As Ukraine seeks to become an energy hub in Europe, Kiev’s ambitious energy plans still face various hurdles.
During recent meetings between the EU Energy Commissioner Günther Oettinger and Ukraine’s energy minister Eduard Stavytsky, Stavytsky declared, “Ukraine is working to become an energy hub, producing its own gas, developing storage and importing from both the European Union and Russia.” While it would be highly desirable for both Ukraine and the EU, certain difficulties could hamper the realisation of such an ambitious goal.
Ukraine’s geographical location, halfway between the European Union and the Russian Federation, makes it a crossroads for natural gas transport. According to the European Commission, Russia provides 36% of the EU’s gas imports, and more than 60% of this volume passes through the Ukrainian territory. But far from being converted into a strategic source of power, this geopolitical position has resulted in difficulties and complex foreign policy choices for this little country vulnerable to its neighbours’ influence.
Moscow has long used its energy resources as an instrument of foreign policy towards its Commonwealth of Independent States (CIS) neighbours. During the first months of 2013, Russia’s traditional ally Belarus paid $160.5 per 1,000 cubic meters of gas, whereas Ukraine, trying to lessen its dependence towards Russia, had to pay $390. Moreover, the Russian energy giant Gazprom has required Ukraine to buy 52 billion cubic meters of gas per year, or pay for at least 80% of this volume, even though the country uses far less. Russian gas imports represent two thirds of Ukraine’s consumption needs. Ukraine is essentially dependent on imports from Russia without any bargaining power over prices set by Gazprom. In 2009, quarrels between Kyiv and Moscow over gas prices resulted in a ‘gas war’ and reduced imports, also hampering gas transport to Europe.
Ukraine has since worked towards limiting its dependence on Russian gas by diversifying its energy suppliers, turning to European partners and Turkmenistan. Recent technological improvements should make this easier by enabling Ukraine to reverse its gas supply – the flows will not only go from Ukraine to Europe but also from Europe to Ukraine. Ukraine has also been keen to develop its domestic energy resources, with a special emphasis on shale gas and renewable energy. According to U.S. estimates, Ukraine has Europe’s third largest shale gas reserves, totaling 1.2 trillion cubic meters. The government has planned to meet 11% of domestic energy needs with renewable energy sources by 2020. The idea of becoming an “energy hub” for Europe follows the same idea, incorporating the EU in this strategy of limiting the dependence on Russian imports.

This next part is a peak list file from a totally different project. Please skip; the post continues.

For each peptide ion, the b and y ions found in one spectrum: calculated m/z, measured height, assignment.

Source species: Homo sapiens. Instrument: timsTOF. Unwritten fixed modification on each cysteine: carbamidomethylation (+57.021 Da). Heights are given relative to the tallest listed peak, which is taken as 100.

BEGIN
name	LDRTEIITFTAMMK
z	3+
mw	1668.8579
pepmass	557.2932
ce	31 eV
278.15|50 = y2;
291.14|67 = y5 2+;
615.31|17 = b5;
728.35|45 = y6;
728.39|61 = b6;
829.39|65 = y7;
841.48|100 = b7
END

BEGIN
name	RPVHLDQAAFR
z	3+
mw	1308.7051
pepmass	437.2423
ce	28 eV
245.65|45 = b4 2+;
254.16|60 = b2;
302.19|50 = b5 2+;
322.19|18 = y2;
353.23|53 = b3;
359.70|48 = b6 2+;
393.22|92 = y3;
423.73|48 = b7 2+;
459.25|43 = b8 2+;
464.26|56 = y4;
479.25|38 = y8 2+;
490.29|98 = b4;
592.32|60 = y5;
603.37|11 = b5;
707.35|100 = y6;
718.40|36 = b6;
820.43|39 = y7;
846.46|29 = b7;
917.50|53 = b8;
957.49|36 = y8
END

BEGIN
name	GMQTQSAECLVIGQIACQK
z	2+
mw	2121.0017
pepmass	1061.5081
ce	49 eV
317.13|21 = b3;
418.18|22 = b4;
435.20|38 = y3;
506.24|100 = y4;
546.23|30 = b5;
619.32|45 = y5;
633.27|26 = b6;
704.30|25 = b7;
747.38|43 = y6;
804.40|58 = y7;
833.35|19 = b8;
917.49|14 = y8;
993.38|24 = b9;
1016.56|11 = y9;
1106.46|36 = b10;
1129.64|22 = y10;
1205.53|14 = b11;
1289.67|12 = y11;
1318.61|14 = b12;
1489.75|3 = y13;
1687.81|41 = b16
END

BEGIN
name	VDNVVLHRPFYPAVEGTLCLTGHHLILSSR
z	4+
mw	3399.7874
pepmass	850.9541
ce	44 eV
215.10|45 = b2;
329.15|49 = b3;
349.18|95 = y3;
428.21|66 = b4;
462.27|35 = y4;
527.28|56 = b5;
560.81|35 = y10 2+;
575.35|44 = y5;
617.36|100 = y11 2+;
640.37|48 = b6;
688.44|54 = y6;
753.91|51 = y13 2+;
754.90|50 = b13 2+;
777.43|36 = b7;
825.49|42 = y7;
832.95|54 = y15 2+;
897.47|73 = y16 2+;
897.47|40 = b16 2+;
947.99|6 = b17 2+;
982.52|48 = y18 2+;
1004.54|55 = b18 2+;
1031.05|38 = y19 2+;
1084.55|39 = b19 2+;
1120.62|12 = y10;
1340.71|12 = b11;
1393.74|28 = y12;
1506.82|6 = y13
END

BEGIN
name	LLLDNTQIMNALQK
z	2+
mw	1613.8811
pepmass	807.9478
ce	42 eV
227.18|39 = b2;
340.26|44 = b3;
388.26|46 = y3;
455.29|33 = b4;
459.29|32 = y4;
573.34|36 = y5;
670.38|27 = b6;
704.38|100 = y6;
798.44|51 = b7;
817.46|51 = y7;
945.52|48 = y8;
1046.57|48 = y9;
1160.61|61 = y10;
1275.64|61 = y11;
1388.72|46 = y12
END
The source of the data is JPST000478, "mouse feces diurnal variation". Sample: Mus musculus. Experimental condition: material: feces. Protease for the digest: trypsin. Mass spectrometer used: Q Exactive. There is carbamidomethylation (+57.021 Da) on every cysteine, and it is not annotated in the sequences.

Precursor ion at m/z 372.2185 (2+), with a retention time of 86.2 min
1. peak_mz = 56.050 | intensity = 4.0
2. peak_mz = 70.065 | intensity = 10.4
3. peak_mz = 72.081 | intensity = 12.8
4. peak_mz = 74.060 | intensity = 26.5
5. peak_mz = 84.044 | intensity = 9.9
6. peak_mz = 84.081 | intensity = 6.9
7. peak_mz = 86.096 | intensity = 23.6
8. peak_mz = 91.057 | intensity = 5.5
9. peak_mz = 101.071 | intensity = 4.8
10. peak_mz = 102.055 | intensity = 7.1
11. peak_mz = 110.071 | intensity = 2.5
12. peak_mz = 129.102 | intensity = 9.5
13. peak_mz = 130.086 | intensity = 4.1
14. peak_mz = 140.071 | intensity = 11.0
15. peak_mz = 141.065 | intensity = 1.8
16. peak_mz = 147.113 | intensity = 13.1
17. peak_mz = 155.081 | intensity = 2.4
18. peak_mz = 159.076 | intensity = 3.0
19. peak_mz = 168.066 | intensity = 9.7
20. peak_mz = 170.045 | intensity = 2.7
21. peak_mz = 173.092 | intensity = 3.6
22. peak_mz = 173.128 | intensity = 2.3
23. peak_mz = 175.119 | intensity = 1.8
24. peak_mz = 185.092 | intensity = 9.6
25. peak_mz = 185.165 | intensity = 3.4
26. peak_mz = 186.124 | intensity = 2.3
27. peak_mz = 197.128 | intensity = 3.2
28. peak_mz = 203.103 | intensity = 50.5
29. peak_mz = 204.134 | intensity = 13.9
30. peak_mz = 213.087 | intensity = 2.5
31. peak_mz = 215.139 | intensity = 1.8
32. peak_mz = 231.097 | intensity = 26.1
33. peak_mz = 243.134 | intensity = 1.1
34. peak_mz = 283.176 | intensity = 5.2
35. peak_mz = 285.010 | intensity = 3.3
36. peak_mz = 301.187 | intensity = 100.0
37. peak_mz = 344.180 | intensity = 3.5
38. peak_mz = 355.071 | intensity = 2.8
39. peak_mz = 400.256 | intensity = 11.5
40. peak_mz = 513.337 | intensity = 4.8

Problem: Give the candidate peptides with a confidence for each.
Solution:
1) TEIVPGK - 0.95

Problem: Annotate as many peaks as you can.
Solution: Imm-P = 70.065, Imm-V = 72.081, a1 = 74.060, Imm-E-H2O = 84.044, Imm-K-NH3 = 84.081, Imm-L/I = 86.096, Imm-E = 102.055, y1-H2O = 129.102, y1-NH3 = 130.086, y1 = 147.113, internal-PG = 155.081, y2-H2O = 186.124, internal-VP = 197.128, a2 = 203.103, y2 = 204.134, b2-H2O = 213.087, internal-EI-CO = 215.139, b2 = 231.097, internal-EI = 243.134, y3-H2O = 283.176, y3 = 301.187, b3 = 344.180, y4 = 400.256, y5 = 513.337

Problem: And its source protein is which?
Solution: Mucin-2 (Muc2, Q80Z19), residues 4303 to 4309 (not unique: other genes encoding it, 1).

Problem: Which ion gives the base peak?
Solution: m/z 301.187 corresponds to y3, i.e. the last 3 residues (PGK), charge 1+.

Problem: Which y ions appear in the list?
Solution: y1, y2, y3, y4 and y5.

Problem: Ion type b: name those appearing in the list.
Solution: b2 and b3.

Ukraine is one of the world’s most energy intensive economies and must work towards improving the country’s energy efficiency in order to diminish its domestic energy consumption in general. But as desirable as Ukraine’s domestic energy strategy may be, it is not without costs. According to the energy minister, it will cost at least €420 million to modernize the country’s ageing infrastructure.
The EU has shown support for Ukraine’s efforts to reduce its reliance on Russian gas, encouraging regular dialogue on proposed reforms and providing financial assistance. But Moscow could still hamper these efforts by proposing attractive alternatives to both Ukraine and the EU. Russia not only has enterprises interested in financing new infrastructure, but it also recently proposed lower gas prices in exchange for Gazprom taking control of Ukrainian pipelines.
At the same time, Russia and the EU are jointly developing a gas pipeline to circumvent Ukraine and lower the risks of gas cuts in the event of another dispute between Russia and Ukraine. According to Russian President Vladimir Putin, the South Stream project should “discipline Ukraine.”
Ukraine is at the center of a three way game with Russia and the EU. Each country holds a coveted resource – Europe has the attractive market, Ukraine the geographical position and Russia the gas supply – and each country wants reduce its dependency on the others’ resources. But reducing dependency on one neighbour means increasing dependency on another. To avoid this, the parties are pursuing several strategies at once. During meetings held in early May, European and Ukrainian leaders hinted at including Russia in a three-way negotiation on Ukraine’s gas transport system. Still, Ukraine will ultimately determine the strategy for construction within its borders.
Ukraine is at a crossroads, where its chosen policy will determine its future orientation towards Europe or Russia. Although Ukraine’s political leadership has indicated the EU is its preferred gas partner, its policies have suggested otherwise. Ukraine’s decision to privatise its pipelines provided Gazprom an entry into Ukraine’s domestic industry and gas transport. Still, Ukraine has continued to follow the EU’s reform recommendations. Russian economic and financial resources might be attractive to Ukraine in the short-term, but European integration – and the independence, modernisation and economic development that come with it – could be more rewarding in the long term.